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PostPosted: Fri Sep 25, 1998 9:26 pm 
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From: maurice richard libby
Date: 11 Sep 1998
Time: 13:28:06

Gichin Funikoshi once said, I don't remember where, that no one should make their living teaching karate. I think he was aware back then that commerical considerations make comprimise inevitable. The other thing is thew desire to expand. Many people want to "spread their art", to turn as many people as
possible on to it, almost like an evangelical enterprise. The Ethos of our culture is
expansion, just look at the idea of perpetual growth in economics. I won't get into the anthropological theory, but we fundamentally believe that if something doesn't continually get bigger, it's no good. Thus there is the need to attract more students at almost any cost. This almost inevitably leads to comprimise, and ultimately watering down the very tradition we seek to preserve. A fundamental irony of the human condition, I suppose.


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PostPosted: Fri Sep 25, 1998 9:29 pm 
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The Dark Side
From: Phils
Date: 11 Sep 1998
Time: 21:48:04

Maurice: Good point.
I won't say I understand the quote without the context but I can see the pursuit of
art as fundamentally at odds with the profit motive.

It is not quite the same thing as the quality over quantity debate that started but here's the tie... Many artists will single mindedly pursue their art, regardless of economic
considerations, family responsibilities even personal well-being. Some will adopt a practical approach or change the style to fit circumstances to continue the pursuit. It could be viewed as part of the art experience, like waiting tables in New York if you're an actor. There's a certain selectivity (separating the men from the boys) and maturity to those who adopt the rigors of the vocation versus the avocation.

There's also a kind of "I gave my life to karate and it gave a living to me" thought
process that gets confused here. Darwinian reality kicks in when you're hungry.

Dancing or changing the traditional might not sound too bad at that point... and whose to say if that doesn't allow for evolution and avoid stagnation. People, like styles can stop growing, stop learning, be so rigid or self-satisfied that they are incapable or attracting students.

Sorry if this appears to be moving around the problem, there are many facets to it.
Best regards...phils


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PostPosted: Fri Sep 25, 1998 9:30 pm 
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Funakoshi
From: Steve DiOrio
Date: 11 Sep 1998
Time: 17:46:06

To All,
Funakoshi earned his living from Karate and he fundamentally changed Okinawan Karate so as to more easily "sell " it to the Japanese.
Hmm.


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PostPosted: Fri Sep 25, 1998 9:33 pm 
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Tradition (and money)
From: Jason Bernard
Date: 10 Sep 1998
Time: 14:19:00

Sensei Steve,
I was just discussing this very topic with an instructor friend of mine. We were just
thinking about how many good schools went down the "dark path" just to stay open. Maybe some of the schools out there started with the best of intentions, but noting a lack of students and perhaps under pressure to simply survive as a school watered things down "just a little". And then later just a little bit more, and then a little bit more, and then a little bit more, under the good intentions were long since washed away. It becomes so easy to step over the "next line" when
you have already crossed the line a dozen times. This is why as Phil and yourself
state we must stick to our guns! We cannot give in to what we feel is wrong. I commend you for keeping the tradition of good martial arts alive, as with the other instructors who do so.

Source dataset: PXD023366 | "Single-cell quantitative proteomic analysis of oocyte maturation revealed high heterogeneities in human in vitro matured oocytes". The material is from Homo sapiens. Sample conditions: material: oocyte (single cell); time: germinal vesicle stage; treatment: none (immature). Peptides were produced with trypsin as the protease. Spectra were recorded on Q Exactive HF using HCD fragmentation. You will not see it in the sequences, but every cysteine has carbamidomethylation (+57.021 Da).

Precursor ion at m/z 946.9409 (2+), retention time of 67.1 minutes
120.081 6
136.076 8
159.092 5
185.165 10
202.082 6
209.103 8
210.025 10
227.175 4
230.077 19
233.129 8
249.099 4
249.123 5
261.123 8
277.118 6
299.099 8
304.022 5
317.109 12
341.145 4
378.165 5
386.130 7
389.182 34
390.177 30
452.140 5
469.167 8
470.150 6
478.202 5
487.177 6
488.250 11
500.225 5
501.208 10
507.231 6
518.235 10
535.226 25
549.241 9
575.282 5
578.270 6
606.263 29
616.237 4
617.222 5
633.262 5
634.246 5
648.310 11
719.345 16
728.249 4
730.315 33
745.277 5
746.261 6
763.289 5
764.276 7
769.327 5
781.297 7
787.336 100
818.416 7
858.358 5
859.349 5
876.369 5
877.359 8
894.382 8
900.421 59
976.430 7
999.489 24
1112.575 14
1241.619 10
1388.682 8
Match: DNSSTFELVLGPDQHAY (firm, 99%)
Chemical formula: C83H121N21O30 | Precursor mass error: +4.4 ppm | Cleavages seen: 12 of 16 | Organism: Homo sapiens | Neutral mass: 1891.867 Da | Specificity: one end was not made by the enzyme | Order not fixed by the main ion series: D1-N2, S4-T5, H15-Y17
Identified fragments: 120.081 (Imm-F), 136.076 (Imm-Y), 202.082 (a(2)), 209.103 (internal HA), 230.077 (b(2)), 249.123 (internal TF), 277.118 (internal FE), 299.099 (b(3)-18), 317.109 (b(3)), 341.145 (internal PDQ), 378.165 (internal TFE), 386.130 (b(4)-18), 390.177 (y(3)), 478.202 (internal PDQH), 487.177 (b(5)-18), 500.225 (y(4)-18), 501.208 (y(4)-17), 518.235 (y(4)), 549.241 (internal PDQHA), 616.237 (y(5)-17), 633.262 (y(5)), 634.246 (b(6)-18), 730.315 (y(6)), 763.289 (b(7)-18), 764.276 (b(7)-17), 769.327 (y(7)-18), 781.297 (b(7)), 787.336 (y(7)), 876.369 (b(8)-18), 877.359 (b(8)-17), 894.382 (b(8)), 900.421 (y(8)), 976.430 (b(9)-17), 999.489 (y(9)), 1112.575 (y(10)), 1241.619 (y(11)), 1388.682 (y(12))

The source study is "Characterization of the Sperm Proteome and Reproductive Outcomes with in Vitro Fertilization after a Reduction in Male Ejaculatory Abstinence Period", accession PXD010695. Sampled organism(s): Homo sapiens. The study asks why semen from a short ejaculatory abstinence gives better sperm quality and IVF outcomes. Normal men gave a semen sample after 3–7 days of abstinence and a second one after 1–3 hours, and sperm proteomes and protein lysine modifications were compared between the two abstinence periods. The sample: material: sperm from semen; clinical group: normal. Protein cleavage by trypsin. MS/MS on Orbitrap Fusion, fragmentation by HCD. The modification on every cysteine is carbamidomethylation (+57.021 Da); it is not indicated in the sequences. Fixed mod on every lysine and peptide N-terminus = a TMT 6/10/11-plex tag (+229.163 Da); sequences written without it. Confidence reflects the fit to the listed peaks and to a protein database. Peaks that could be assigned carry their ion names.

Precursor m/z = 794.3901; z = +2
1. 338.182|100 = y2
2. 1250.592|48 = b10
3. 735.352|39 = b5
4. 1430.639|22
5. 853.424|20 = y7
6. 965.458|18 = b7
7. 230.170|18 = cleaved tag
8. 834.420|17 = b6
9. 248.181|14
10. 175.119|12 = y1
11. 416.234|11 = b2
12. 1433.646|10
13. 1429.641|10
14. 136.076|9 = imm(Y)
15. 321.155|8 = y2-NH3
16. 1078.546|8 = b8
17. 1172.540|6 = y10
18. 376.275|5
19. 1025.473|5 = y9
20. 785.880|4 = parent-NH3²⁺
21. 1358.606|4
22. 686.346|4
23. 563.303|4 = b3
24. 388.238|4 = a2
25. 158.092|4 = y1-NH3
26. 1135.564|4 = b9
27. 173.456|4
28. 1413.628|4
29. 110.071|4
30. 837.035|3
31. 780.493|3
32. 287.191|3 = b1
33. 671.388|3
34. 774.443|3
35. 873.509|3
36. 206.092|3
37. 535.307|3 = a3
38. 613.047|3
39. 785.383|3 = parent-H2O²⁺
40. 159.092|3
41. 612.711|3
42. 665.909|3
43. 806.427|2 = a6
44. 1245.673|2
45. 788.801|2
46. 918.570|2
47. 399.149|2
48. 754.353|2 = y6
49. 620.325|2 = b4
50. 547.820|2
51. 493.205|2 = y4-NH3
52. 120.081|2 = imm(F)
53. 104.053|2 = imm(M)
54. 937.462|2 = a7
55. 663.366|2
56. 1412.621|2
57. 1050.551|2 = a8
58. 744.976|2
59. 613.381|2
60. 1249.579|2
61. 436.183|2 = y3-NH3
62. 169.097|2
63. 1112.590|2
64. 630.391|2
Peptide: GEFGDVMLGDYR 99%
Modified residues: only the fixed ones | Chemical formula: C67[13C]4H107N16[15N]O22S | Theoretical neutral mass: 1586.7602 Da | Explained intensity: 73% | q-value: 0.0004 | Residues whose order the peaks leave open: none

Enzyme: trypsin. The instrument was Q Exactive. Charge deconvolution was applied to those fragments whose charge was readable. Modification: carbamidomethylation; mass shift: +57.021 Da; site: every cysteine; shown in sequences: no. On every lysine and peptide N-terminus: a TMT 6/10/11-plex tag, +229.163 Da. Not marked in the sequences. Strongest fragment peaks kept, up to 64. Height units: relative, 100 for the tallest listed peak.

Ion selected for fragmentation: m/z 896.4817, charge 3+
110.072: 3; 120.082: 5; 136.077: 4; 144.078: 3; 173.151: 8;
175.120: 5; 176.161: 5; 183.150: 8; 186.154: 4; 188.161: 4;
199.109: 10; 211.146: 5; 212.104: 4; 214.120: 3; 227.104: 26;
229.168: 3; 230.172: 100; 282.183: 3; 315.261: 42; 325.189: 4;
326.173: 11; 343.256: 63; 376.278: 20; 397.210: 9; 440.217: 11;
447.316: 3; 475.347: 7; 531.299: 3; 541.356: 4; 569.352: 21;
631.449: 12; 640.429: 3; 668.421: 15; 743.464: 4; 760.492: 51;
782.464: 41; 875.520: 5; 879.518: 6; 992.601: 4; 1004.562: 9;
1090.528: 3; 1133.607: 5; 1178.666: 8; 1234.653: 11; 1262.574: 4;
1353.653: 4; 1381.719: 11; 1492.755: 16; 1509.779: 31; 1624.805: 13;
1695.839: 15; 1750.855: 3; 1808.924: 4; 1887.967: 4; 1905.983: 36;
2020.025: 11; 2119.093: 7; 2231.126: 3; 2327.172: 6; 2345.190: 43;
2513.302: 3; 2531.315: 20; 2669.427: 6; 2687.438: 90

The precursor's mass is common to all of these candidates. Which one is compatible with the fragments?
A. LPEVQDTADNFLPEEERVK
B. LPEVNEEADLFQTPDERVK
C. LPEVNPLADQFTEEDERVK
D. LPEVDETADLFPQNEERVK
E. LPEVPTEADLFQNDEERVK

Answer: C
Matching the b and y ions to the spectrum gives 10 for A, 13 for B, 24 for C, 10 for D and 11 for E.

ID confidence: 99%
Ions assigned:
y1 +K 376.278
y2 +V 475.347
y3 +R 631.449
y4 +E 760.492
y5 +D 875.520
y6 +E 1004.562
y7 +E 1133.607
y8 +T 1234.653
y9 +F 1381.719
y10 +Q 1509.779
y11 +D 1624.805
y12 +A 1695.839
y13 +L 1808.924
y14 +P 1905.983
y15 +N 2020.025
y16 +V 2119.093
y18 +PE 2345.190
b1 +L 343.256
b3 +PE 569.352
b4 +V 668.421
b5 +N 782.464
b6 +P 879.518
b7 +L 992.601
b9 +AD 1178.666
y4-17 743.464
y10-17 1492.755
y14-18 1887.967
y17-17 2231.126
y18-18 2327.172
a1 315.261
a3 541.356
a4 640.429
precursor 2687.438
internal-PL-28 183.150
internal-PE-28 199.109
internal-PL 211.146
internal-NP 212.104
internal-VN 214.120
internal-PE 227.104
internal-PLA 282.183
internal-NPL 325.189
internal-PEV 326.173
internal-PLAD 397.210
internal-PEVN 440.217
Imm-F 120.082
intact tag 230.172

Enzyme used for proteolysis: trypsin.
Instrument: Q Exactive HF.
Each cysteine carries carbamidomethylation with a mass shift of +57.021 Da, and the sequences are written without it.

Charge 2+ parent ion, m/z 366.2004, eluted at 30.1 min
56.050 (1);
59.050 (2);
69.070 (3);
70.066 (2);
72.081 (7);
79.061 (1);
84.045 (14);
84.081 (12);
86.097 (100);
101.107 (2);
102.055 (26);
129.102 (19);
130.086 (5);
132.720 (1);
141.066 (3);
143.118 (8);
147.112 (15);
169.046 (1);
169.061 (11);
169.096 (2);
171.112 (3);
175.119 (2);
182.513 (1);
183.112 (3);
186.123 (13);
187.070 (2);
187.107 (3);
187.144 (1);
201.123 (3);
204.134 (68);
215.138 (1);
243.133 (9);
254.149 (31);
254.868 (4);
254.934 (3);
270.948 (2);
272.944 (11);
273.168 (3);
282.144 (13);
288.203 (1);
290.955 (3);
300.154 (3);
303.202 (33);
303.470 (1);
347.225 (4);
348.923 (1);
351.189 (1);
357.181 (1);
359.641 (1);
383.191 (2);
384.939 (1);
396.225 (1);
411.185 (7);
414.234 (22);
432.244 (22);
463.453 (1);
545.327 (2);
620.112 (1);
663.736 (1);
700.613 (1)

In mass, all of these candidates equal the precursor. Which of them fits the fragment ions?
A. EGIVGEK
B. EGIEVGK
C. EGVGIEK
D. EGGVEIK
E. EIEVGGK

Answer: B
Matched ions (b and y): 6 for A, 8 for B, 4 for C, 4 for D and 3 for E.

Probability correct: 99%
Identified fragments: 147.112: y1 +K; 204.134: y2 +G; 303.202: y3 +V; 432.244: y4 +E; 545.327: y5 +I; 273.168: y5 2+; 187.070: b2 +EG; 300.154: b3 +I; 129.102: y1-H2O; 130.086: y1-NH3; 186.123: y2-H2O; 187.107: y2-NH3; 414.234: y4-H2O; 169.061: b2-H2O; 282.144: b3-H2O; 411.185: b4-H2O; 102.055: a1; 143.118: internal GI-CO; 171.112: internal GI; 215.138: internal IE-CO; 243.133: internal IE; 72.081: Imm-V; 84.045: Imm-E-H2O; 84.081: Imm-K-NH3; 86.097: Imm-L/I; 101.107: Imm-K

A friend of mine was at a tournament a while ago giving a demonstration. He didn't know at the time that the "martial arts" tournament was in fact one of those flashy, dance tournaments. He was very concerned over how his demonstration would be taken since he was doing a very traditional small circle standup jujutsu, hardly very flashy. Well, after the tournament his instructor had many people
asking him about his school, his style, etc. He evened increased enrollment by several students (hooray!). Perhaps, we as non-flashy traditionalists need to make ourselves more visible to the mainstream. At least this way everybody would be able to make a clear choice. I.e. I feel that many students are sucked in the black hole of non-traditional martial arts because they don't know that there really is anything else out there, and certainly know nothing of its power (of heart, mind and body), and their instructor certainly isn't going to tell them any different.

What do you say? How do we solve the problem? As Phil below stated if all traditionalist do is rant, then we lose. We must take action ... so what action should we take? Opinions?
Osu! Jason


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PostPosted: Fri Sep 25, 1998 9:34 pm 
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Tradition: Spreading the Word
From: Steve DiOrio
Date: 10 Sep 1998
Time: 16:42:23

Jason San,
I hate beuracracy, but maybe the IUKF needs a Dojo Practices and Traditions Board. I like to see what others do that already works and copy what is useful.

You mention Small Circle Ju-Jitsu while they are not as traditional an art as Uechi is they do adhere to a strickter tradition than many. They may have a set of guidelines in place. I know of one art (Wah Lum) that is so strict in upholding it's traditions that instructors are required to teach traditonally or lose their right to teach the art. But by the same token a governing body that legislates which traditions MUST be present for a teacher to remain Certified has a responsibility to not cripple It's instructors with burdensome ritual for it's own sake.

Lastly, I think that we all must do what your friend Phil did, lead by quite example.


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PostPosted: Fri Sep 25, 1998 9:36 pm 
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Tradition
From: PhilS
Date: 10 Sep 1998
Time: 19:13:20